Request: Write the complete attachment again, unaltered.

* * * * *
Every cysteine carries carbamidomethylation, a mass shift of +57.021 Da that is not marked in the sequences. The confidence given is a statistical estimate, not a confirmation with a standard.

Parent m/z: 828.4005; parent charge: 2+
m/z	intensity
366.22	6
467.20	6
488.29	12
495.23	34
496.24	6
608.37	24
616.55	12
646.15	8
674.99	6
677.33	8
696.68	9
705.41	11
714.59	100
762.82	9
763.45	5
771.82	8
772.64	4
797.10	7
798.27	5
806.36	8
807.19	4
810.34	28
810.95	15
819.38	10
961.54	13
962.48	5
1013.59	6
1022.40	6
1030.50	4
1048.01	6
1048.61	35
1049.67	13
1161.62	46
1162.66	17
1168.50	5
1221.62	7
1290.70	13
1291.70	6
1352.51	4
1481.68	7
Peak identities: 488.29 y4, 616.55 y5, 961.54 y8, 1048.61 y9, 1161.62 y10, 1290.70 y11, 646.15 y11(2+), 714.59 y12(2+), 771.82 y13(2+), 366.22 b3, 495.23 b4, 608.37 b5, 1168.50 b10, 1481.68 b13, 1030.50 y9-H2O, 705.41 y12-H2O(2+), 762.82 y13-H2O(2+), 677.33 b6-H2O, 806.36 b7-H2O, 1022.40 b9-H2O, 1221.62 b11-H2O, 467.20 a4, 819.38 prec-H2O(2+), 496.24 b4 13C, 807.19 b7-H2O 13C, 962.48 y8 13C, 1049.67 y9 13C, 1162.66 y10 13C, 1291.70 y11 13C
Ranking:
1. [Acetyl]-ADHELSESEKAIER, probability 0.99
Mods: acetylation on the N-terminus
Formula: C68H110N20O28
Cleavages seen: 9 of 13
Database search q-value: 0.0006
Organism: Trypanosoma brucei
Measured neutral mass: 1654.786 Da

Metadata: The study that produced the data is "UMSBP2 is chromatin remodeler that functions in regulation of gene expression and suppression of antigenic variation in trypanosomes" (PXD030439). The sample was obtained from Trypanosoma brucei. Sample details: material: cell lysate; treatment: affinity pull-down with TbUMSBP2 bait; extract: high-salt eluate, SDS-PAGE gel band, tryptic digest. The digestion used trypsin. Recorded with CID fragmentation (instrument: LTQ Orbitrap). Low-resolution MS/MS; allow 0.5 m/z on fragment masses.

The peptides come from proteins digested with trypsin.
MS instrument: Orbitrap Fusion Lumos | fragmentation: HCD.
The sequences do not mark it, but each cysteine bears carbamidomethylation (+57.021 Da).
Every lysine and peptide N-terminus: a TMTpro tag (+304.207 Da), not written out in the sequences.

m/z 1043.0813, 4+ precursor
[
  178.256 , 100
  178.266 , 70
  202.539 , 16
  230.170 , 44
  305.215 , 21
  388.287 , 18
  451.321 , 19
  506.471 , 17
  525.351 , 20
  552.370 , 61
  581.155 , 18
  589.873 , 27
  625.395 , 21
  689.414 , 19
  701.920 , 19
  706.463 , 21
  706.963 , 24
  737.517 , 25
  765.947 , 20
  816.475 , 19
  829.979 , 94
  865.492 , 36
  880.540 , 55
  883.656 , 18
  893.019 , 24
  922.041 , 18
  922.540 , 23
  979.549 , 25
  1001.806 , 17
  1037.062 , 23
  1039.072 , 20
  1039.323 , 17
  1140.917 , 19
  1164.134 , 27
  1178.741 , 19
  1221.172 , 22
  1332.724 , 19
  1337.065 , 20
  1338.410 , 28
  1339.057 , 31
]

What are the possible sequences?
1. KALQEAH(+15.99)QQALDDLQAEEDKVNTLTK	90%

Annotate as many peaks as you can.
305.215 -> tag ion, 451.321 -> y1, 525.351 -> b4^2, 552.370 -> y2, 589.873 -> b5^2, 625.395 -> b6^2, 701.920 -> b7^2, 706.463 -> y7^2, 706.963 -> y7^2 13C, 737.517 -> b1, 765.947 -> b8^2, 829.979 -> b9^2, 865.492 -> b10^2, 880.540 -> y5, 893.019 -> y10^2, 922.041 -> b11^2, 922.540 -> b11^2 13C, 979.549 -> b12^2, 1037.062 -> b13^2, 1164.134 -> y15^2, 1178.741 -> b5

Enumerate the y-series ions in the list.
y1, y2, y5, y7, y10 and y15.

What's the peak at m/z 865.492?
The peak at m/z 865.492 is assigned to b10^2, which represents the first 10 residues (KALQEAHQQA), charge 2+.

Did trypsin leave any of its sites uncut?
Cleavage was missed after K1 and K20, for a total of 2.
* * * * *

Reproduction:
Every cysteine carries carbamidomethylation, a mass shift of +57.021 Da that is not marked in the sequences. The confidence given is a statistical estimate, not a confirmation with a standard.

Parent m/z: 828.4005; parent charge: 2+
m/z	intensity
366.22	6
467.20	6
488.29	12
495.23	34
496.24	6
608.37	24
616.55	12
646.15	8
674.99	6
677.33	8
696.68	9
705.41	11
714.59	100
762.82	9
763.45	5
771.82	8
772.64	4
797.10	7
798.27	5
806.36	8
807.19	4
810.34	28
810.95	15
819.38	10
961.54	13
962.48	5
1013.59	6
1022.40	6
1030.50	4
1048.01	6
1048.61	35
1049.67	13
1161.62	46
1162.66	17
1168.50	5
1221.62	7
1290.70	13
1291.70	6
1352.51	4
1481.68	7
Peak identities: 488.29 y4, 616.55 y5, 961.54 y8, 1048.61 y9, 1161.62 y10, 1290.70 y11, 646.15 y11(2+), 714.59 y12(2+), 771.82 y13(2+), 366.22 b3, 495.23 b4, 608.37 b5, 1168.50 b10, 1481.68 b13, 1030.50 y9-H2O, 705.41 y12-H2O(2+), 762.82 y13-H2O(2+), 677.33 b6-H2O, 806.36 b7-H2O, 1022.40 b9-H2O, 1221.62 b11-H2O, 467.20 a4, 819.38 prec-H2O(2+), 496.24 b4 13C, 807.19 b7-H2O 13C, 962.48 y8 13C, 1049.67 y9 13C, 1162.66 y10 13C, 1291.70 y11 13C
Ranking:
1. [Acetyl]-ADHELSESEKAIER, probability 0.99
Mods: acetylation on the N-terminus
Formula: C68H110N20O28
Cleavages seen: 9 of 13
Database search q-value: 0.0006
Organism: Trypanosoma brucei
Measured neutral mass: 1654.786 Da

Metadata: The study that produced the data is "UMSBP2 is chromatin remodeler that functions in regulation of gene expression and suppression of antigenic variation in trypanosomes" (PXD030439). The sample was obtained from Trypanosoma brucei. Sample details: material: cell lysate; treatment: affinity pull-down with TbUMSBP2 bait; extract: high-salt eluate, SDS-PAGE gel band, tryptic digest. The digestion used trypsin. Recorded with CID fragmentation (instrument: LTQ Orbitrap). Low-resolution MS/MS; allow 0.5 m/z on fragment masses.

The peptides come from proteins digested with trypsin.
MS instrument: Orbitrap Fusion Lumos | fragmentation: HCD.
The sequences do not mark it, but each cysteine bears carbamidomethylation (+57.021 Da).
Every lysine and peptide N-terminus: a TMTpro tag (+304.207 Da), not written out in the sequences.

m/z 1043.0813, 4+ precursor
[
  178.256 , 100
  178.266 , 70
  202.539 , 16
  230.170 , 44
  305.215 , 21
  388.287 , 18
  451.321 , 19
  506.471 , 17
  525.351 , 20
  552.370 , 61
  581.155 , 18
  589.873 , 27
  625.395 , 21
  689.414 , 19
  701.920 , 19
  706.463 , 21
  706.963 , 24
  737.517 , 25
  765.947 , 20
  816.475 , 19
  829.979 , 94
  865.492 , 36
  880.540 , 55
  883.656 , 18
  893.019 , 24
  922.041 , 18
  922.540 , 23
  979.549 , 25
  1001.806 , 17
  1037.062 , 23
  1039.072 , 20
  1039.323 , 17
  1140.917 , 19
  1164.134 , 27
  1178.741 , 19
  1221.172 , 22
  1332.724 , 19
  1337.065 , 20
  1338.410 , 28
  1339.057 , 31
]

What are the possible sequences?
1. KALQEAH(+15.99)QQALDDLQAEEDKVNTLTK	90%

Annotate as many peaks as you can.
305.215 -> tag ion, 451.321 -> y1, 525.351 -> b4^2, 552.370 -> y2, 589.873 -> b5^2, 625.395 -> b6^2, 701.920 -> b7^2, 706.463 -> y7^2, 706.963 -> y7^2 13C, 737.517 -> b1, 765.947 -> b8^2, 829.979 -> b9^2, 865.492 -> b10^2, 880.540 -> y5, 893.019 -> y10^2, 922.041 -> b11^2, 922.540 -> b11^2 13C, 979.549 -> b12^2, 1037.062 -> b13^2, 1164.134 -> y15^2, 1178.741 -> b5

Enumerate the y-series ions in the list.
y1, y2, y5, y7, y10 and y15.

What's the peak at m/z 865.492?
The peak at m/z 865.492 is assigned to b10^2, which represents the first 10 residues (KALQEAHQQA), charge 2+.

Did trypsin leave any of its sites uncut?
Cleavage was missed after K1 and K20, for a total of 2.